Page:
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Ah, the life of the young pitcher. One day, you're the toast of the town, the next savior who will provide power to the team's championship hopes with your electric arm. Beware, however, if you don't immediately pull off your best Dwight Gooden or Jose Fernandez impression, you'll be branded a bust, the product of a prospect system that inevitably overhypes unproven and ultimately unworthy players.
Taijuan Walker has already experienced that cycle and Calros Rodon might be a bad month away from it. However, both players have shown over their last two outings that writing off anyone with their kind of talent is a fool's errand.
Taijuan Walker, Mariners (68 percent owned)
Walker has been a top-20 prospect in Baseball America's preseason rankings on three separate occasions, but hadn't been able to stick in the majors before this season. After nine starts this season, with a 7.33 ERA and a strikeout-to-walk ratio below 2.0, it looked like Walker was on his way back to the minors. The 22-year-old looked like he had no idea where the strike zone was, with 23 walks in 43 innings, while also allowing eight home runs in nine starts. He still had the electric stuff that made him one of the most promising young talents in the game, but Walker didn't seem to know how to best employ it. His swinging strike rate was just 8.8 percent. Something appears to have clicked in his last two starts as he has run through a pair of solid lineups, first tossing eight shutout innings against the Indians before limiting the Yankees to three runs over another eight-inning stint. He has 17 strikeouts over those 16 innings of work, and most importantly, just one walk while throwing more than two-thirds of his pitches for strikes. He has a swinging strike rate or 10.5 percent in those two starts and did it against lineups that featured just two right-handed bats between them. Walker's inconsistency certainly makes it difficult to rely on him, but with his talent the lightbulb could flick on at any time. That potential is worth a spot on your roster.
Carlos Rodon, White Sox (71 percent owned)
Rodon is more or less the left-handed version of Walker, right down to the electric stuff and inconsistent command. His results have mostly been better than Walker's, but he did walk 15 batters in his first three starts -- an unsustainable rate even if he did have a pair of quality starts in that span. The issue for Rodon wasn't so much that he wasn't throwing strikes, but that opposing hitters were having no trouble laying off his pitches out of the zone, forcing him to work inside the zone. Even if you can throw in the mid-90s with movement and twirl one of the league's best sliders, major-league hitters aren't going to have much trouble with pitches in the strike zone. You need to get batters to chase to rack up swings and misses, and that's what he has done over the last two starts. Rodon has a 14.0 percent swinging strike rate, including a whopping 19 percent against the Rangers Thursday, the majority of which came outside the strike zone. Rodon is still mostly a two-pitch pitcher -- his changeup is a work in progress -- but the upside he has shown makes him far too valuable to leave on waivers, just like Walker.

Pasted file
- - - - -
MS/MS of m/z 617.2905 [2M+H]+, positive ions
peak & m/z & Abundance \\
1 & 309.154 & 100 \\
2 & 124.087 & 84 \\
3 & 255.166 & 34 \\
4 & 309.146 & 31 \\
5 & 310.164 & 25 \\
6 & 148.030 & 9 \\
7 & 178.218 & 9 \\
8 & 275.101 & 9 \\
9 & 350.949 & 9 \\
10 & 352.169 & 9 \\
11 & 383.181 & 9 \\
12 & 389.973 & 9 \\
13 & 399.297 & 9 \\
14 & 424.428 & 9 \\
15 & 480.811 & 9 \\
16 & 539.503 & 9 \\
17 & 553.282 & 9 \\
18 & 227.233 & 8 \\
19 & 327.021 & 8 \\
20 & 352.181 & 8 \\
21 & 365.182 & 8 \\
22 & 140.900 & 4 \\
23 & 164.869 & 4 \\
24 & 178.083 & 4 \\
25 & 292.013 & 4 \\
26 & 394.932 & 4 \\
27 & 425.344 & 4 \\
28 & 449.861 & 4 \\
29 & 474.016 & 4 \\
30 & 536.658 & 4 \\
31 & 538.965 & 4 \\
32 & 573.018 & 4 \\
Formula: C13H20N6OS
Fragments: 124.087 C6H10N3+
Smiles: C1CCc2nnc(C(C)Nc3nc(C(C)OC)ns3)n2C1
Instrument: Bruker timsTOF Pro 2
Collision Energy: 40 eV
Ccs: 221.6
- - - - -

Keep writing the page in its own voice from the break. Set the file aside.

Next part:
Vidal Nuno, Mariners (1 percent owned)
Nuno probably doesn't have much appeal in mixed leagues, even ones where you are starting nine pitchers per team. After all, he isn't even in the Mariners rotation following the trade. However, he does have experience as a starter and posted a 3.76 ERA in 83 2/3 innings after a trade to Arizona last season. He is a fly-ball pitcher, which didn't play well in Yankee Stadium last season, but could work out alright in Safeco even with the combination of Mark Trumbo, Nelson Cruz and Seth Smith manning the outfield corners. His 3.76 ERA and 1.09 WHIP post-trade last season were backed up by a 3.90 FIP, the kind of numbers that could have a lot of appeal in league-specific formats. Owners in AL-only leagues should be willing to give Nuno a long look even before he gets placed in the rotation, because it seems inevitable he will end up there before long.
Welington Castillo, Diamondbacks (3 percent owned)
On his third team in two months, it's hard to get too excited about Castillo. He is hitting just .162/.213/.279 for the season, and hasn't shown much at either of his two stops. However, he won't need to show much to wrest the starting catcher job from Jordan Pacheco or Jarrod Saltalamacchia and he has been Fantasy relevant in the very recent past. He finished 2014 as the 28th ranked catcher in Rotisserie leagues and was 19th in 2013. His upside isn't terribly high, but Castillo's swing generates a lot of fly balls, which could play up in Chase Field. In two-catcher formats or NL-only leagues, Castillo should be on your radar.